Well, we all grow older – and some of us even see our children enter middle age, but who would have thought that Barbie would hit the mid-century mark? Today, March 9,2009 is the day that Barbie celebrates her 50th birthday, with not a gray hair or teensiest wrinkle. You can celebrate with her by buying a modernized version of the original 1959 doll for the 1959 price of $3 from today through March 14 at (and here’s the rub) “participating retailers.” Good luck in finding these retailers and the doll.
When my oldest daughter first started playing with this grotesquely proportioned doll (with the large breasts that Mattel’s Ruth Handler felt would raise girls’ self-esteem by seeing what they could grow into – huh?), I worried that Nancy would buy into our society’s emphasis on unrealistic body image and focus on that rather than developing her abilities. She and her friends would spend hours with Barbie and her friends. Happily, though, Nancy outgrew Barbie, went on to earn a Ph.D., enjoys her work, and has a healthy worldview. She has two daughters, the younger of whom (age 9) still plays with the old Barbies we keep in our attic. I’m not worried about Nina. That’s one of the great things about grandchildren: by now you have learned that most of the worries you had about your children never came to pass, so you don’t have to waste time and psychic energy thinking about them.
My one regret is that I didn’t save a few of those pristine $3 Barbies that I could now sell for mega-bucks (in 2006 one sold for $27,450). But I don’t spend time thinking about that either.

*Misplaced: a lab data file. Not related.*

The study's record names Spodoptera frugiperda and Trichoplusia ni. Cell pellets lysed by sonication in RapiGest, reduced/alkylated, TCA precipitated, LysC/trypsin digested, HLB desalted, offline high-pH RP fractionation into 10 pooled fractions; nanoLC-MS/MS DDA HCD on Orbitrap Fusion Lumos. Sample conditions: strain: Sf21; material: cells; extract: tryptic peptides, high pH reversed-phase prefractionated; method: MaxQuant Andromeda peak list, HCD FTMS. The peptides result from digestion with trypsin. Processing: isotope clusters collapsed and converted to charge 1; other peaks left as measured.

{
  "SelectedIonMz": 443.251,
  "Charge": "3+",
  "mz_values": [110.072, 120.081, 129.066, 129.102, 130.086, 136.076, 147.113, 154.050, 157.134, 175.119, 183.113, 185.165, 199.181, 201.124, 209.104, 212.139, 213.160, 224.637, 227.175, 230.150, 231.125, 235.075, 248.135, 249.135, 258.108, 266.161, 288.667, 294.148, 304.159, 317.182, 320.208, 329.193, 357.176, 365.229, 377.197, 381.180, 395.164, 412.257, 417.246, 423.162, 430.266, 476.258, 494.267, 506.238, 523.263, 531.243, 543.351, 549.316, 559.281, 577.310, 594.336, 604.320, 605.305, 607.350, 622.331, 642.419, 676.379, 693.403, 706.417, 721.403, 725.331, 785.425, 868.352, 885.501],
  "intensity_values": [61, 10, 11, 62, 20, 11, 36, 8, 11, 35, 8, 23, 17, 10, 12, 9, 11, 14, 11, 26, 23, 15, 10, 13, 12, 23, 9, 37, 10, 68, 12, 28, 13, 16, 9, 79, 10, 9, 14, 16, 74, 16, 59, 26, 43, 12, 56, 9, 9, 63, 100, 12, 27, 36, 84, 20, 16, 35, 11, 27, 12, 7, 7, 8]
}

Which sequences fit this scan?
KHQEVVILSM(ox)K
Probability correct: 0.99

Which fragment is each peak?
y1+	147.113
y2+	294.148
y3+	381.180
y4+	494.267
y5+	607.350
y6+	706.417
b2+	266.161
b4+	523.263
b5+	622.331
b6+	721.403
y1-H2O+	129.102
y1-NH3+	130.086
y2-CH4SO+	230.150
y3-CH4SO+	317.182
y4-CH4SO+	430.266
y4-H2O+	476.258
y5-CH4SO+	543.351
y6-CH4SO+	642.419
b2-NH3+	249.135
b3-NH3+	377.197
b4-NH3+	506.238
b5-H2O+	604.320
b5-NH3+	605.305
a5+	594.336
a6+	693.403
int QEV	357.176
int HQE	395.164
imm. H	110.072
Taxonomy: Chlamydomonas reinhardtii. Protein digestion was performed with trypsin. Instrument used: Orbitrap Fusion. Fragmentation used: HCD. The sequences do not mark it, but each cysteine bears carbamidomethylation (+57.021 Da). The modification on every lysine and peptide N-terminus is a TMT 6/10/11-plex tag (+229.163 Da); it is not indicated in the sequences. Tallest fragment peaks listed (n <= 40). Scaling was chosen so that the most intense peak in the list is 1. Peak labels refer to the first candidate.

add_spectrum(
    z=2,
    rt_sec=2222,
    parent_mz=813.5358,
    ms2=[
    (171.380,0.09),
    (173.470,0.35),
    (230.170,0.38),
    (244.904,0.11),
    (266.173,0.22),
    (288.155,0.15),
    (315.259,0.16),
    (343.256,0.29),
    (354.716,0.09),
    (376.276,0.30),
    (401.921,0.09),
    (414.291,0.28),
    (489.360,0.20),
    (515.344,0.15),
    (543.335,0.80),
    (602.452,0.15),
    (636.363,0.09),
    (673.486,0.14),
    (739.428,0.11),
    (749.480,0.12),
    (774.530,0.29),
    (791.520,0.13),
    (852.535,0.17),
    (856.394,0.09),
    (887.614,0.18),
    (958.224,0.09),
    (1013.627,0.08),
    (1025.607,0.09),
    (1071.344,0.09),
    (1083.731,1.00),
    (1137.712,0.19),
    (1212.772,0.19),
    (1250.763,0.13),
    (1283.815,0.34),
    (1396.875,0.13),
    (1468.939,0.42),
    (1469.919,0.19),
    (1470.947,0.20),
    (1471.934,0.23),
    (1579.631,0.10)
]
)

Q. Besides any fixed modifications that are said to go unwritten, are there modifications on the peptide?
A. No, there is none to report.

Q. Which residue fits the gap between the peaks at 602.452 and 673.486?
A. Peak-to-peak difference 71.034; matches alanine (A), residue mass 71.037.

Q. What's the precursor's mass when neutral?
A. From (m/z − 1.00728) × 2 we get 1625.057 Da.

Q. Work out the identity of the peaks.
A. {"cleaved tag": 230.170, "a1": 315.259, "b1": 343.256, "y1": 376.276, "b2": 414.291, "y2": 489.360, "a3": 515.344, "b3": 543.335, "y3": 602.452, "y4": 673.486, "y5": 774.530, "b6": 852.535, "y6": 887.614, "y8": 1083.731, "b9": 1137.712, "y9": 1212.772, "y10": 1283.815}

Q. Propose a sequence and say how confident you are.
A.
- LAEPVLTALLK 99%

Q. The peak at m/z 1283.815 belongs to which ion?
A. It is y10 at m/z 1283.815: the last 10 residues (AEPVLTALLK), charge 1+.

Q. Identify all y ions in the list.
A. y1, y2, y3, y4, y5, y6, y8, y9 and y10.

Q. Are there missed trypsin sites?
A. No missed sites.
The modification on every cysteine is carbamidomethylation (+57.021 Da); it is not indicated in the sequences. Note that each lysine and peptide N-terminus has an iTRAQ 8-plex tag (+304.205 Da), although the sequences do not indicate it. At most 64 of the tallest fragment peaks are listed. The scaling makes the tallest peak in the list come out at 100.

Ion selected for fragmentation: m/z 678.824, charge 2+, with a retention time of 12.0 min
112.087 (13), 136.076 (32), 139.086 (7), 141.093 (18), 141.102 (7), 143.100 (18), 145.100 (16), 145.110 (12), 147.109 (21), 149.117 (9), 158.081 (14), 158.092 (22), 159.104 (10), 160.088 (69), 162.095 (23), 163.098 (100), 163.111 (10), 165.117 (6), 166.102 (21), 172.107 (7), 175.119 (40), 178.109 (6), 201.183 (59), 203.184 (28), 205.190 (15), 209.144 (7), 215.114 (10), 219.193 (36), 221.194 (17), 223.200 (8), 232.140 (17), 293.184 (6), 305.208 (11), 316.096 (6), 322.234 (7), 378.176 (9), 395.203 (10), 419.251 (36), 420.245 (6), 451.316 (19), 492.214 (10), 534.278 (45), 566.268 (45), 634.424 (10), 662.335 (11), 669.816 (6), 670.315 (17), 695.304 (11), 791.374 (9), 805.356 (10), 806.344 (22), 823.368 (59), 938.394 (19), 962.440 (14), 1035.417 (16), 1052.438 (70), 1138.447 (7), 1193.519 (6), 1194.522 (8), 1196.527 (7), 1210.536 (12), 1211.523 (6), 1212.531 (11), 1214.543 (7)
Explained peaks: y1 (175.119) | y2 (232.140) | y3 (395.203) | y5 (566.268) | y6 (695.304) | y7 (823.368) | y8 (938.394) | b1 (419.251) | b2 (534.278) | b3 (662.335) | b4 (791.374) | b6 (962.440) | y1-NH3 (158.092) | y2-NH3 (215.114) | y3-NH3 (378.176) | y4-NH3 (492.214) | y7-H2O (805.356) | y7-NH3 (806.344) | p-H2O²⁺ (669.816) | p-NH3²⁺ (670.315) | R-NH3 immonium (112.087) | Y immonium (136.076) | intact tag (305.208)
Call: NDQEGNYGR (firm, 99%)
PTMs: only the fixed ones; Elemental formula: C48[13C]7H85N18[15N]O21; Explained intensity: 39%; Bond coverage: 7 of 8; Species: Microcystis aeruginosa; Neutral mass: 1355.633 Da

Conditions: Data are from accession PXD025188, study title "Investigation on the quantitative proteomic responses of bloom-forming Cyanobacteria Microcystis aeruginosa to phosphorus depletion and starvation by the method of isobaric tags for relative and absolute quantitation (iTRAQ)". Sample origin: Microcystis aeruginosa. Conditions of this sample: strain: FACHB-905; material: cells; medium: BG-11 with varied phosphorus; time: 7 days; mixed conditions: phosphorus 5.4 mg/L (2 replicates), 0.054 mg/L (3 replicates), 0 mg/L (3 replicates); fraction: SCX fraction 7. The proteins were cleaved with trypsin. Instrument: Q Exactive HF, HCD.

According to www.BarbieMedia.com, “Barbie Millicent Roberts - was "born" on March 9, 1959, in (fictional) Willows, Wisconsin. First introduced as the original Teenage Fashion Model, Barbie(R) doll has since had more than 108 careers, represented 50 different nationalities and collaborated with more than 70 different fashion designers. With one Barbie(R) doll sold every 3 seconds somewhere in the world, Barbie(R) remains the world's most popular doll and a powerhouse brand among girls of all ages. Through the decades, the Barbie(R) brand has evolved with girls, extending into entertainment, online and more than 45 different consumer products categories. Barbie(R) has never been married (she just likes wearing wedding gowns), she is "just friends" with Ken and her "real" measurements are 5 inches (bust) x 3 1/4 inches (waist) x 5 3/16 inches (hips). Her weight is 7 1/4 ounces. And, despite much discussion and controversy, Barbie(R) is in fact just an 11 1/2 inch doll ... or is she?”